• The Aaronic Blessing: “Then the LORD said to Moses, ‘Tell Aaron and his sons to bless the people of Israel with this special blessing: May the LORD bless you and protect you. May the LORD smile on you and be gracious to you. May the LORD show you His favor and give you His peace.’(Numbers 6:22-26 NLT)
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Crock-Pot Promises (Angel in the Kitchen)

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Irving the Inventor!

In this age of high-speed internet, fast food, express checkout, and technology bent on making people and processes move ever more quickly, it’s really cool to learn about something that was actually designed to be slow. We’re talking about the crock-pot; designed to allow cooks to safely prepare a soup, stew or roast at a lower heat, while they were doing something else — probably away from home. In fact, one clever ad slogan announced that the Crock-Pot “cooks all day while the cook’s away”!  At this point, we should explain that all  Crock-Pots are slow cookers, but not all slow cookers are crock-pots. Huh? You see, Crock-Pot  is a brand name, in the same way that Jello is a brand of jello — er, gelatin!

Rival’s Crock-Pot was the first commercially marketed slow cooker. Initially it was marketed toward working moms who could toss meat and veggies in the pot before heading out the door, and then return home hours later to a hot cooked meal. The Crock-Pot sold millions throughout the 1970s, but then it seems to have fallen out of fashion. Perhaps its image as a slow cooker no longer fit in with the hyper-driven lifestyles of a newer, speed-obsessed generation.

Well, baby, the crock-pot is back! And we’re not ashamed to tell you we own seven of them! We use them for a variety of food preparations, and particularly during our Annual Soup Social. We plan this for Winter, then invite friends and family to join us for a meal featuring three or four hearty soups and stews. Our guests often pitch in by bringing their favorite breads or specialty crackers. The neat thing about having several crock-pots lining the kitchen counter is that our guests can help themselves to as much soup as they want, as often as they want; and the soup stays hot!

Irving Naxon invented the first slow cooker way back in 1936, and called it the Naxon Beanery. In 1970, he sold the Beanery to the Rival Company, which quickly changed the name to the Crock-Pot. (Can’t imagine why.) But where’d Irving ever get the idea for the slow-cooker in the first place? Well, many Sunday-go-to-meeting families owe the hot dinner that awaited them after church services, to Irving’s Jewish mother, the Sabbath, and … beans!

Irving’s mom often told him about a bean stew called cholent, which she made back home in Lithuania. She explained to her son that on the Jewish Sabbath, the day of rest, observant Jews aren’t supposed to do any work  — including cooking. But cholent slow-cooked all by itself. The stew went on the fire a little before sundown on Friday night. At sundown, the time the Sabbath begins, the ovens were turned off. Pots of cholent were placed inside the ovens, and the residual heat, over the course of 24 hours — all the way until the end of Saturday’s Shabbat services the next day — would be enough to complete the cooking process.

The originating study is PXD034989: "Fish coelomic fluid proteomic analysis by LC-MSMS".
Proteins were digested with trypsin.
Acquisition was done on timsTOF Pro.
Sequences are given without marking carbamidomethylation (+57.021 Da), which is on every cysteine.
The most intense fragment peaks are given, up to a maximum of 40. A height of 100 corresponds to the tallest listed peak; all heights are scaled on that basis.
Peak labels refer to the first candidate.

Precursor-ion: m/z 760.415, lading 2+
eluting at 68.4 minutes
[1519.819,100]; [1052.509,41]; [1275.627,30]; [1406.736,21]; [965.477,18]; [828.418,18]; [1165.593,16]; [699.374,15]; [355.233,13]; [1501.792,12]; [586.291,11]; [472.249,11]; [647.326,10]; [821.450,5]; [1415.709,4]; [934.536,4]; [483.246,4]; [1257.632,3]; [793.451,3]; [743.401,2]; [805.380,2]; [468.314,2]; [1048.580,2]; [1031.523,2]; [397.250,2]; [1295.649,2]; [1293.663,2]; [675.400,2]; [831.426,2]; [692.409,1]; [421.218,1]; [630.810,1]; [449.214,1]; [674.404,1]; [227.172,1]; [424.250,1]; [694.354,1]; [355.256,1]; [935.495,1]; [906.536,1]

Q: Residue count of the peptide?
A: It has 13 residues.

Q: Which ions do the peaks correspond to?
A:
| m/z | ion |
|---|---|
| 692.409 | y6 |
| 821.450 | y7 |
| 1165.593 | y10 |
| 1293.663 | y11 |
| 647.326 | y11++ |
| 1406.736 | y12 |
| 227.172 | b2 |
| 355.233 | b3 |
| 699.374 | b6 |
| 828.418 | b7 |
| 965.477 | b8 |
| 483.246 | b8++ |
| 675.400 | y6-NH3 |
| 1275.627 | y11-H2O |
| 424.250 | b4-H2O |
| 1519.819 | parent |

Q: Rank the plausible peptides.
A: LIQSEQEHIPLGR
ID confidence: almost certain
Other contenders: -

Sometimes the answers to our prayers are like cholent; the results are wonderful — but not immediate. The process of realizing our goals, or seeing our hopes and dreams come to fruition, is SLOW. It takes time to find and marry your soul-mate. The birth of a child comes after 9 months of expecting. It can take years to develop a good career, decades to fulfill a dream. But we need to develop “Crock-Pot Patience”! We need to learn to toss our cares and prayers into God’s hands and then get on with the rest our lives, confident that the answers, the breakthroughs, the blessings are being prepared — slow-cooked to perfection, while we’re taking care of other things God wants us to do.

In the Bible, David and Joseph waited years to see their dreams fulfilled. Moses, Joshua, and Caleb all waited decades to achieve their goals. Abraham and Sarah didn’t receive their Isaac, “the son of Promise,” until after a quarter-century had passed. But all these heroes of God’s Word had something in common. Call it “cholent confidence”: the process may be long, but it works … and the results are pleasing indeed! “…The LORD says: At just the right time, I will respond to you.(Isaiah 49:8 NLT)

“The Lord isn’t really being slow about His promise, as some people think. No, He is being patient for your sake.” (2 Peter 3:9 NLT)

“Write the vision; make it plain…. For still the vision awaits its appointed time; …If it seems slow, wait for it; it will surely come….” (Habakkuk 2:2-3 ESV)